This study explores African American undergraduate students’ perceptions of factors influencing their decision to attend doctoral programs in psychology. There is a scarcity of literature examining perceptions held by specific minority groups in regard to influential factors used to make a significant step toward their career development. Eight undergraduate students interested in pursuing a doctoral degree in psychology were interviewed. A semi-structured interview and two paper-pencil measures were used. Interviews were analyzed utilizing the consensual qualitative research (CQR) method. The following themes emerged: reasons for pursuing a doctoral degree, navigating the application process, factors influencing interest in psychology, perception of a program’s commitment to diversity, importance of ethnic minority representation in a program, financial concerns, family view of psychology, most important factor for attendance, and prior school experiences outside of psychology. The study found that issues related to African American representation and research, as well as the presence of financial aid, are highly relevant in students’ evaluation of which doctoral programs they prefer to attend. This information will pave the way for further studies focusing on how to increase the number of African American students in doctoral programs around the country.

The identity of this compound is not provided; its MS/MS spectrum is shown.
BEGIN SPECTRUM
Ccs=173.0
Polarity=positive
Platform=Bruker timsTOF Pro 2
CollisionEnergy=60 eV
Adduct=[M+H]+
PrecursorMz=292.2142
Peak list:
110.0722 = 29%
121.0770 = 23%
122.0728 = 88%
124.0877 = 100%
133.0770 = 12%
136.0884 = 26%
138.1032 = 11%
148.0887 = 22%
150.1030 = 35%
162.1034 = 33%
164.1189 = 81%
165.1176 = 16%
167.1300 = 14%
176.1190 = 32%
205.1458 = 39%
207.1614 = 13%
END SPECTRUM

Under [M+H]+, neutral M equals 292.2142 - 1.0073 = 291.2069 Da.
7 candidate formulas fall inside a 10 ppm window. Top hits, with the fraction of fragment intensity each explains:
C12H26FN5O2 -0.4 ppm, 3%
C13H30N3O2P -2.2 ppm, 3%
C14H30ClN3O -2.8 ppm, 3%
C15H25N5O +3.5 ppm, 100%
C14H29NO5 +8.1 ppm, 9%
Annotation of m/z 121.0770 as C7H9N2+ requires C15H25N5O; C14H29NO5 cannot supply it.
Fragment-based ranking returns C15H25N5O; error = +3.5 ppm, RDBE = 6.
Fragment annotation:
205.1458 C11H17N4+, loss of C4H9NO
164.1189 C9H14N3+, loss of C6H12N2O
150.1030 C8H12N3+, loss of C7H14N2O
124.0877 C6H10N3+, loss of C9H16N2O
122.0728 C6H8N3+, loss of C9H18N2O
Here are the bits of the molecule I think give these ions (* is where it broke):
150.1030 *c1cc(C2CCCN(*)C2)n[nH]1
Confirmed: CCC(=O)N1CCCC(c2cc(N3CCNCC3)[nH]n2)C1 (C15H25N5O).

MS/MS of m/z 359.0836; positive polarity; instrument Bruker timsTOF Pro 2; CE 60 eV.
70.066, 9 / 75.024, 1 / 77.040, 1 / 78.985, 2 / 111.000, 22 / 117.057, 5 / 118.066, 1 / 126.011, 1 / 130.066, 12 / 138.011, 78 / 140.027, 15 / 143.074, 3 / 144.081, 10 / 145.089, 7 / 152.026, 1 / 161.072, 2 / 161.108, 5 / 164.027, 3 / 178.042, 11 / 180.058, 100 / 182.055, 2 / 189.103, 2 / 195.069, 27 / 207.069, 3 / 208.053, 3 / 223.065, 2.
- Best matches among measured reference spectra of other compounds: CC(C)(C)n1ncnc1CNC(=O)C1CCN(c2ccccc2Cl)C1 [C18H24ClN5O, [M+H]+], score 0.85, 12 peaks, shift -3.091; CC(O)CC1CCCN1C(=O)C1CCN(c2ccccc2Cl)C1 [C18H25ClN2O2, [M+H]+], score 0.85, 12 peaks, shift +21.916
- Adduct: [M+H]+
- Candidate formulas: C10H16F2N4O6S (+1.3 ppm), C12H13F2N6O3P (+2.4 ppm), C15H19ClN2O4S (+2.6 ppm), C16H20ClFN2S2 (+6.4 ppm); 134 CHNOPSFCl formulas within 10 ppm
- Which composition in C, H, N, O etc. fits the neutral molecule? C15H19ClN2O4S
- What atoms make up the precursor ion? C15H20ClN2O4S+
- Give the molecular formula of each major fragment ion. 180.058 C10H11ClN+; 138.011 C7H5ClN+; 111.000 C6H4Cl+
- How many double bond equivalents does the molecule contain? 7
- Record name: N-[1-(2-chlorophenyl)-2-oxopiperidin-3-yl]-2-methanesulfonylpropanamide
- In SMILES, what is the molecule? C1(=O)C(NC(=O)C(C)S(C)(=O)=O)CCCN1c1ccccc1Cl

Vergo, Jeffery M.; Poulakis, Mixalis; Lesher, TJ; and Khondker, Samreen
"African American Students' Perceptions of Influential Factors for Attendance in Doctoral Psychology,"
Journal of the Indiana Academy of the Social Sciences: Vol. 20
, Article 12.
Retrieved from: https://digitalcommons.butler.edu/jiass/vol20/iss1/12